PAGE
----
Ortiz Welcomes NYC Menu Labeling Approval

NYC Regulations Based on Ortiz Legislation
May 7, 2008
Albany –Assemblyman Felix Ortiz, (Brooklyn), sponsor of the original state menu labeling legislation applauded the recent ruling in favor of NYC’s menu labeling plan. NYC’s revised regulations were based on Ortiz’s menu labeling legislation and he plans to use the Court decision to renew his efforts to get a State law passed. Now that every chain in NYC will be offering calorie information to consumers there is no reason why they can’t do the same for customers from Montauk to Buffalo.

Consumers want this information. A recent poll conducted by the Center for Science in the Public Interest (CSPI) found that 78% of Americans (up from 67% in 2003) support the concept of requiring that fast-food and other chain restaurants provide calorie and other nutrition labeling on menus and menu boards.

“Five years ago when I introduced the first legislation requiring nutrition information for food at chain restaurants, opponents said it would be impossible or that no one would want this to happen. My bill was opposed in the strongest terms. I am pleased that now we are seeing a number of cities that are moving forward with similar proposals. Not only NYC, but San Francisco and Seattle are also moving forward. Dozens of other cities, counties and States are considering proposals. I believe our efforts will result in menu labeling across the country in a manner that will benefit consumers and not burden restaurants. If we all work together I am confident that we can find a solution,” said Ortiz.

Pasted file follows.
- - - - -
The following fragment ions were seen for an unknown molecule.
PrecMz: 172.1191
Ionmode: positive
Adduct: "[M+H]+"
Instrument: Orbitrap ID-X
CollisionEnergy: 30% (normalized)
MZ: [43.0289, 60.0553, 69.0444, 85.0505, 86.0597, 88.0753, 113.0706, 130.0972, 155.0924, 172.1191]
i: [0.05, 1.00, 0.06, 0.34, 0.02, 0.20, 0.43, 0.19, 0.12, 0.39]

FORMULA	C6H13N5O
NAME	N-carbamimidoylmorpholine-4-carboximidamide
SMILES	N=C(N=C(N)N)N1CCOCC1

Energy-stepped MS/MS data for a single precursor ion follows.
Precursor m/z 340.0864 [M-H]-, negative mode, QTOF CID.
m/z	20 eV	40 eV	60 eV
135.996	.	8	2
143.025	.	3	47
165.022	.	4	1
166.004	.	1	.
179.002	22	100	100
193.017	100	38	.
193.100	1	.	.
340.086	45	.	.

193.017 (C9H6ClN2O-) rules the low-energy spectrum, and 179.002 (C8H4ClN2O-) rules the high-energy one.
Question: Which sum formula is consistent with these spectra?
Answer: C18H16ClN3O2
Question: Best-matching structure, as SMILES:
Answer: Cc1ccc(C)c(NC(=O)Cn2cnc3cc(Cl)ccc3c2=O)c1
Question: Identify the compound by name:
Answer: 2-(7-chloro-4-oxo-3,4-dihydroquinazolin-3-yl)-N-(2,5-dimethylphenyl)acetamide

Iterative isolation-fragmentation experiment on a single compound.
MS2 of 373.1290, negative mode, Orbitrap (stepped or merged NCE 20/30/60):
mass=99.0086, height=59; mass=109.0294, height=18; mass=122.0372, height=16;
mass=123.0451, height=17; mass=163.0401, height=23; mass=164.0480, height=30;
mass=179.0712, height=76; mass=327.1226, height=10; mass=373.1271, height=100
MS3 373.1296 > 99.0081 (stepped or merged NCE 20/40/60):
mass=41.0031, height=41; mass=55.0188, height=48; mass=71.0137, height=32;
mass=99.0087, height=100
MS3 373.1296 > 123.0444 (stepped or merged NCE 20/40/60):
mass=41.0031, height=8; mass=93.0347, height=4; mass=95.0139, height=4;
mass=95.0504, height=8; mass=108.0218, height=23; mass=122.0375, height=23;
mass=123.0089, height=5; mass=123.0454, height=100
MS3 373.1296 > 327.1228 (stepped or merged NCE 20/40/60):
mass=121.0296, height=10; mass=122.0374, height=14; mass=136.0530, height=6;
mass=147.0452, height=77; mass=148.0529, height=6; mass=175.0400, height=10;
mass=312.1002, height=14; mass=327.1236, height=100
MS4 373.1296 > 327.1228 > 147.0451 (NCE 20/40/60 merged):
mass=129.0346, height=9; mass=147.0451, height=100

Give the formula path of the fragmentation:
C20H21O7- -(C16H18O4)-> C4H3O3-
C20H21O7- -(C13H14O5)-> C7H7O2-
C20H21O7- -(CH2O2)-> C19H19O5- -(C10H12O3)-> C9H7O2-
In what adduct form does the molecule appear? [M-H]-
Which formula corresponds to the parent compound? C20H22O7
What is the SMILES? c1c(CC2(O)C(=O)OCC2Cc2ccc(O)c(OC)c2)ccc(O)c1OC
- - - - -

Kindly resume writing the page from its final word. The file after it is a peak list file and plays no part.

“Our efforts will benefit all of us, especially our children who are increasingly suffering from diabetes and other health problems caused by rising rates of obesity. Some people believe this generation of kids will be the first in history to have a shorter life expectancy than their parents. Everyone needs to be part of the solution or we will all pay the consequences,” Ortiz continued.

It is Ortiz’ belief that restaurants do not intend to contribute to obesity. However, the trend toward more meals being eaten at restaurants means that we have to address this issue in the restaurant marketplace as well as the home. “Consumers already get nutrition labeling on foods they buy in the supermarkets to cook at home. They should also be provided with nutritional information when eating out, so they can make healthy choices,” said Ortiz.

“Food industry critics of the government’s efforts to fight the obesity problem claim that it is up to parents to choose healthier foods to eat. Restaurant nutrition information could empower parents, and children, to do a better job. The restaurants affected may be worried about the impact on their profits but they should also worry about the billions of dollars of Medicaid costs for obesity-related complications that raise their taxes and the health insurance costs of their employees. The NYC Health Commissioner believes that this measure could prevent 30,000 cases of diabetes. I look forward to children and families in my State benefiting from healthier choices when they eat out,” concluded Ortiz